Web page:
Sylla has a southpaw lefty style shooting form. His knees bend rather noticeably inwards. Sylla’s feet are rather close together and both face over towards his right side, this is worse when shooting from corners. His shoulders can also face towards the right, similar to his feet but not as bad. He has a slight jump and usually jumps forward with a slight leg drift where his left leg drifts slightly further forward than his right does. When bringing the ball up he tends to bring the ball up from his right side and it comes across his face. He releases the ball on the way up. Usually he shoots a smooth one motion style shot but has set the ball above his forehead before. Too often his guide hand is on top of the basketball. After releasing the ball his shooting hand (left hand) will face out to the left and his guide hand (right hand) will face out to the right. After releasing the ball he does a good job of holding his follow through.
Sylla’s long term shooting outlook has some promise. He has attempted a decent amount of threes in the past which is promising but the percentages have been awful. His touch isn’t a strength. From the free throw line Sylla has been decent for a young big, over his career he is 141/219 (64.4%). This includes free throw shooting from four years ago and Sylla has improved since then. Right now the only type of jumpshots Sylla takes are open standstill threes, mid range jumpshots where he has faced up or is open in the mid range after slipping a screen. At some point he should be able to make standstill threes. It is likely that if this happens it will be on a below average percentage and volume.
Sylla has mainly only showed some flashes of playmaking. This season Sylla totalled 22 assists and 45 turnovers for an AST/TO ratio of 0.49. When he is creating for himself it mainly comes attacking off the catch. At junior levels for Senegal when he was asked to play the 3 he was creating more advanced offense for himself but was never efficient. When handling the ball he tends to dribble himself in to corners or towards reaching hands. He can get himself trapped and then turns the ball over. Sylla’s handle isn’t good enough for him to be trying to beat a defender and definitely not against a set defense. He suffers from clumsy and poor footwork which makes it difficult to do anything off the dribble.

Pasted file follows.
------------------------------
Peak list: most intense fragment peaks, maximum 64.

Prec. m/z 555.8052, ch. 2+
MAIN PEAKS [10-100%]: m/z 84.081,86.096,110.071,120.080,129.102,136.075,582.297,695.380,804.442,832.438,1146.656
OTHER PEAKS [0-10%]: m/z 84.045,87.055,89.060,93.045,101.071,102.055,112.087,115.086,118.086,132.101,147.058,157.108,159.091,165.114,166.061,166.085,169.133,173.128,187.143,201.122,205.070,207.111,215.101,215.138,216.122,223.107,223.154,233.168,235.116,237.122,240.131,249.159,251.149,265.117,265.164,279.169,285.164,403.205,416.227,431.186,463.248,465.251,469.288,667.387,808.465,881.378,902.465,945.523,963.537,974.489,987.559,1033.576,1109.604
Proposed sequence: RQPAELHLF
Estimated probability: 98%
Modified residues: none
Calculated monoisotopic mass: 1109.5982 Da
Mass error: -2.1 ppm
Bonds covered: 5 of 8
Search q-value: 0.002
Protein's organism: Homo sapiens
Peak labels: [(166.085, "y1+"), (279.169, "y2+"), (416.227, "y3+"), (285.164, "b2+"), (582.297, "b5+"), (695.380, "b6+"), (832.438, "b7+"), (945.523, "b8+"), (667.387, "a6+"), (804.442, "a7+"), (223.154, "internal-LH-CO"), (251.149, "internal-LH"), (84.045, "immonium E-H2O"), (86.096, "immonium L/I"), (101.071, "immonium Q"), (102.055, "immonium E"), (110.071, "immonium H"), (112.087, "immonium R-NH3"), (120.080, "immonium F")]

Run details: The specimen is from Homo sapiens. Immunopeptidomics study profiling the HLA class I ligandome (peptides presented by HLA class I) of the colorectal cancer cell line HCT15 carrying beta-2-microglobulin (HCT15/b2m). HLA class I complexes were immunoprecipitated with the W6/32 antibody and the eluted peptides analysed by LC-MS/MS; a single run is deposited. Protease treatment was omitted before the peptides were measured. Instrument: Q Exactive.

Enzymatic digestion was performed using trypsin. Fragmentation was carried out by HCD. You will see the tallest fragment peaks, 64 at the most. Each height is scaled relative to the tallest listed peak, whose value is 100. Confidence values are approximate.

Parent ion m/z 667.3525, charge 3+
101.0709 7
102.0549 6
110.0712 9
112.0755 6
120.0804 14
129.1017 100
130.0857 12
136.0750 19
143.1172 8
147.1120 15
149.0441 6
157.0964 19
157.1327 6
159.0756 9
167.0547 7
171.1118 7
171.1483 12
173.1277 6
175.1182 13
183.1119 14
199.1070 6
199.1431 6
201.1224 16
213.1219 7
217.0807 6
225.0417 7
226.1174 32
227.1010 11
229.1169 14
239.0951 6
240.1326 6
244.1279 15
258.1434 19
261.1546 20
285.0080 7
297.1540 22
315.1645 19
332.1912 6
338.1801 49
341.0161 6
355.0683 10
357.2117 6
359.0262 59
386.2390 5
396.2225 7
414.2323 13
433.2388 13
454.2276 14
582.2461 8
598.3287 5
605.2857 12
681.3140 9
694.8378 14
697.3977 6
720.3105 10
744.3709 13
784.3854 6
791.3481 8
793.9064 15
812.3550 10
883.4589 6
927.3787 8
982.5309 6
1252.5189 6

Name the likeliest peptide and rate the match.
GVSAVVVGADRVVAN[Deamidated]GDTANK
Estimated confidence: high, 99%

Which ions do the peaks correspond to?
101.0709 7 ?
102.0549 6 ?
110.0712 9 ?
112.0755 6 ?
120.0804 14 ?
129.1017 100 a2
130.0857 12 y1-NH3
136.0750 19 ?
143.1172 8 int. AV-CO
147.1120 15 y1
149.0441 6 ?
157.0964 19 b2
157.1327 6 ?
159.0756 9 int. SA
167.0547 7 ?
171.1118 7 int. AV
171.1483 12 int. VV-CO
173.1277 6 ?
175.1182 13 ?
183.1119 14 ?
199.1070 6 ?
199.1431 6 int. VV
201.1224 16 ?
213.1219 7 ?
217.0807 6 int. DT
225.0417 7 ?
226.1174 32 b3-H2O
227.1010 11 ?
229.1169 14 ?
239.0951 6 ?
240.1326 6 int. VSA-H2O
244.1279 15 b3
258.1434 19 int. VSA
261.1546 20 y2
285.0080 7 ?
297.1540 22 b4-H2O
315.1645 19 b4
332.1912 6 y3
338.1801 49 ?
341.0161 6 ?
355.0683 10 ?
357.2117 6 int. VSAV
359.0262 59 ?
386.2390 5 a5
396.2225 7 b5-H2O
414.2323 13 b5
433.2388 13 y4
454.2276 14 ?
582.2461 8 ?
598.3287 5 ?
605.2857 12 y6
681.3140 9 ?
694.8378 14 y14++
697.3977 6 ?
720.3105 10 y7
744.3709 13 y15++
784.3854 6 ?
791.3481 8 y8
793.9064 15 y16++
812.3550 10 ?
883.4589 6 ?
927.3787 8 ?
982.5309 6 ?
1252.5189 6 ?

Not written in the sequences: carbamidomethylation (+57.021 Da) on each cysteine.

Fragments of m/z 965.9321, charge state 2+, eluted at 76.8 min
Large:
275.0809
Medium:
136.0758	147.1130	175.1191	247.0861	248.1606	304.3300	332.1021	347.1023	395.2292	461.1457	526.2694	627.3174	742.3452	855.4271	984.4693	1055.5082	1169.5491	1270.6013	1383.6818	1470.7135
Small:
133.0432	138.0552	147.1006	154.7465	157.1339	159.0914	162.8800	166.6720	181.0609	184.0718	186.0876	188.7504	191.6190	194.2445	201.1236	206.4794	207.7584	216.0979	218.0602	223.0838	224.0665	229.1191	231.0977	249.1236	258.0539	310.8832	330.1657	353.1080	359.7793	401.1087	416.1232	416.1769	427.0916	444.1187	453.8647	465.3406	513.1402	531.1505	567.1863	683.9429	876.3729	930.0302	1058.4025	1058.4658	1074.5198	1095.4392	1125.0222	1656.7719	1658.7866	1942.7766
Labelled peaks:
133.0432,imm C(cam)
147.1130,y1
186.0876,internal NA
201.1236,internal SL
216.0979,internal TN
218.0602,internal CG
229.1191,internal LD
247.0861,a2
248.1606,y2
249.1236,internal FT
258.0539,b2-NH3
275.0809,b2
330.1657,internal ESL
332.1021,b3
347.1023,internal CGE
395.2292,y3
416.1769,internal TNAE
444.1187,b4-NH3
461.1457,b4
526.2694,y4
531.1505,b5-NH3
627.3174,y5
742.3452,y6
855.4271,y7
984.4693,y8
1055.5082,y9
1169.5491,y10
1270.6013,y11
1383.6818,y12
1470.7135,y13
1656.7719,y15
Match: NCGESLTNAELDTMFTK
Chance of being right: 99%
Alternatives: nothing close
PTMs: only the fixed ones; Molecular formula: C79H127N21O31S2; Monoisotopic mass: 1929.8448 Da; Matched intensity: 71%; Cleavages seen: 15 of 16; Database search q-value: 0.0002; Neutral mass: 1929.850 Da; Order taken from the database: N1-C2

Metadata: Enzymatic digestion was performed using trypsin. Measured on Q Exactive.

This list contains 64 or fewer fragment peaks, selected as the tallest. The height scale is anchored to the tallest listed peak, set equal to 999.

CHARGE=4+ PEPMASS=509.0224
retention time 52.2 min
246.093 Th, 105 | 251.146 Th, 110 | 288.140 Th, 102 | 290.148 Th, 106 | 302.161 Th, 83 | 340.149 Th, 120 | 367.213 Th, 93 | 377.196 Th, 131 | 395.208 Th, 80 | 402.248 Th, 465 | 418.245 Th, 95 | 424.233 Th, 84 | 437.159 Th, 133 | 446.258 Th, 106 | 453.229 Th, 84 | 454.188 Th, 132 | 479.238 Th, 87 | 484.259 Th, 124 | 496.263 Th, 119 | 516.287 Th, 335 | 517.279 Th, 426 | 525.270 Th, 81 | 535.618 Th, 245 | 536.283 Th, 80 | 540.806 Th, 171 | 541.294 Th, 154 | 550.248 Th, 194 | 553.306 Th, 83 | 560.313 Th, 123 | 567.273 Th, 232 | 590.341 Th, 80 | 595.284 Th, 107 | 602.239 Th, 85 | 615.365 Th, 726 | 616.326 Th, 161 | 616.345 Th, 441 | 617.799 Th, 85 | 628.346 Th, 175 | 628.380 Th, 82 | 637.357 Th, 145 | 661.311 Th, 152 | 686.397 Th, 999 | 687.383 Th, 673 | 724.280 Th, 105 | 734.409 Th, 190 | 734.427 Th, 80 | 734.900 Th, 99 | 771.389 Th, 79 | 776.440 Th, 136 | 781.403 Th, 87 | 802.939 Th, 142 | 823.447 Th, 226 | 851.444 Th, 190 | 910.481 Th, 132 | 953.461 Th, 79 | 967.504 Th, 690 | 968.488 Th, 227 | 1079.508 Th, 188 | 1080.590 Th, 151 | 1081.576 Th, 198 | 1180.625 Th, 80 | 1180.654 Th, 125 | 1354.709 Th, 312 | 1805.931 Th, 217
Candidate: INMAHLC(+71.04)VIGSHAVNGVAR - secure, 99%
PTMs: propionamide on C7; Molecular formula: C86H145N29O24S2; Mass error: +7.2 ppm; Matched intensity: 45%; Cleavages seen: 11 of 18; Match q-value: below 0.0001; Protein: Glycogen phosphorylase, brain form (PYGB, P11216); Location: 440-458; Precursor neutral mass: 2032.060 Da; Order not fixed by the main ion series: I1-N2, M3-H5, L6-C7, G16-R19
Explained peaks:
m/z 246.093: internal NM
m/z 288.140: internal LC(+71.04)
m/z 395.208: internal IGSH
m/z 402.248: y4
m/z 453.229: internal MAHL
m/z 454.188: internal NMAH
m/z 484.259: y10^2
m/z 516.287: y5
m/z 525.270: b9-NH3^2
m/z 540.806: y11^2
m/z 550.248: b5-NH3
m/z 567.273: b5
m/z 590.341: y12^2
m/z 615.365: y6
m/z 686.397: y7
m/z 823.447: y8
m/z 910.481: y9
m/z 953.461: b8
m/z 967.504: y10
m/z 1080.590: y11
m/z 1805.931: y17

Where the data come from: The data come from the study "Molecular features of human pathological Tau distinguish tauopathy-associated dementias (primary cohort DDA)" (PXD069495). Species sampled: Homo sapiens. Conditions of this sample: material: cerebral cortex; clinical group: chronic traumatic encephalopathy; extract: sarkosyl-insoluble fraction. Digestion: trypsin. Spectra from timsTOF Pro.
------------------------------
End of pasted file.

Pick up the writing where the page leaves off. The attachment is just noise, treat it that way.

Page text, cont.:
As a passer, again, Sylla has shown some flashes but this isn’t consistent. He has shown that he can sometimes make a high low pass from the perimeter. A lot of the time he doesn’t have any idea of how hard to throw a pass. He also throws innacurate passes too often. Almost all of his passes are telegraphed. He takes far too long to pass. Even when a teammate is open and he sees that they are open he will take his time. His processing speed is slow but it also seems like he is picturing in his head what pass to make and how to throw it. He will need serious improvements in passing ability, awareness and vision to be useful as a passer in the NBA.
Sylla suffers from a lack of strength when defending in the post. He often gets overpowered by bigger and stronger 4s and 5s. He is slightly undersized when being asked to guard true centers. Bigger and stronger players are able to muscle him to the rim. However, Sylla is able to get up vertically and use his length to contest them. He doesn’t always jump for blocks though and does use his verticality to go straight up. I have concerns constantly asking him to do this at the NBA level unless he gets stronger.
On the perimeter Sylla has shown the potential to move his feet and hang with smaller, quicker guards. He flips his hips quickly but bites too easily on fakes at times. When he is sliding he could work on cleaning up his technique as he can take some poor angles but overall he slides well. His movement can look strange with the angles of his legs but he does cover a lot of ground when required. Sylla is often able to force the smaller players to give the ball up and if they do beat him then he can cover the ground and contest or block their shot. His outstanding athleticism is also seen in transition where he hustles and is able to get back in to plays to alter shots at the rim.